Sea level rise over the coming centuries is perhaps the most damaging side of rising temperature (Anthoff et al, 2009). The economic costs and social consequences of coastal flooding and forced migration will probably be one of the dominant impacts of global warming (Sugiyama et al, 2008). To date, however, few studies (Anthoff et al, 2009; Nicholls et al, 2008) on infrastructure and socio-economic planning include provision for multi-century and multi-meter rises in mean sea level. Here we use a physically plausible sea level model constrained by observations, and forced with four new Representative Concentration Pathways (RCP) radiative forcing scenarios (Moss et al, 2010) to project median sea level rises of 0.57 for the lowest forcing and 1.10 m for the highest forcing by 2100 which rise to 1.84 and 5.49 m respectively by 2500. Sea level will continue to rise for several centuries even after stabilization of radiative forcing with most of the rise after 2100 due to the long response time of sea level. The rate of sea level rise would be positive for centuries, requiring 200–400 years to drop to the 1.8 mm/yr 20th century average, except for the RCP3PD which would rely on geoengineering.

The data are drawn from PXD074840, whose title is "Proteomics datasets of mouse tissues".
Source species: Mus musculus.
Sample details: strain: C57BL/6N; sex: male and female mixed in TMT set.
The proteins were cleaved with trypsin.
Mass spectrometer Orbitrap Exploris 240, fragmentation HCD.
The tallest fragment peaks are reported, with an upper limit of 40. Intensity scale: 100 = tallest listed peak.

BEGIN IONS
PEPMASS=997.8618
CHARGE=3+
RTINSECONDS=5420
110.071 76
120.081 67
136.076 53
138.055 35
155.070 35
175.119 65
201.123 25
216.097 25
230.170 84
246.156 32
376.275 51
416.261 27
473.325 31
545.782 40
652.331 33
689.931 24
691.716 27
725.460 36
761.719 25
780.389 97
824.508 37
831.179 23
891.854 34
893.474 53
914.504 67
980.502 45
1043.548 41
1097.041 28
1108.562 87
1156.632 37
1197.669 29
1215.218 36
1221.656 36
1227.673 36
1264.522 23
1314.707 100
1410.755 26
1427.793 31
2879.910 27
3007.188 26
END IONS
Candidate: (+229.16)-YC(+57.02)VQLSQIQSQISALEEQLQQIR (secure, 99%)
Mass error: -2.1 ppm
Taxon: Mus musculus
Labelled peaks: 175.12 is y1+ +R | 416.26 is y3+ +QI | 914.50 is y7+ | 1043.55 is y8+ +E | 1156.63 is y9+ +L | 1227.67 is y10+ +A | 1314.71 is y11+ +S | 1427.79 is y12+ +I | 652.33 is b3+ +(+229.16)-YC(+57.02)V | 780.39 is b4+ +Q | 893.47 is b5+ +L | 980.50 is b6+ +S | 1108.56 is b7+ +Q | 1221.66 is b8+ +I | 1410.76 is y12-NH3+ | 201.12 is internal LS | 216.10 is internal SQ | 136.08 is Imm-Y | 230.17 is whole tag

The graph shows how sea levels will change for four different pathways for human development and greenhouse gas pollution. The green, yellow and orange lines correspond to scenarios where it takes 10, 30, or 70 years before emissions are stabilized. The red line can be considered to represent business as usual where greenhouse gas emissions are increasing over time.
S. Jevrejeva, J.C. Moore, A. Grinsted, Sea level projections to AD2500 with a new generation of climate change scenarios, Global and Planetary Change, Available online 21 September 2011, ISSN 0921-8181, 10.1016/j.gloplacha.2011.09.006.
See also this page on sea level rise commitment.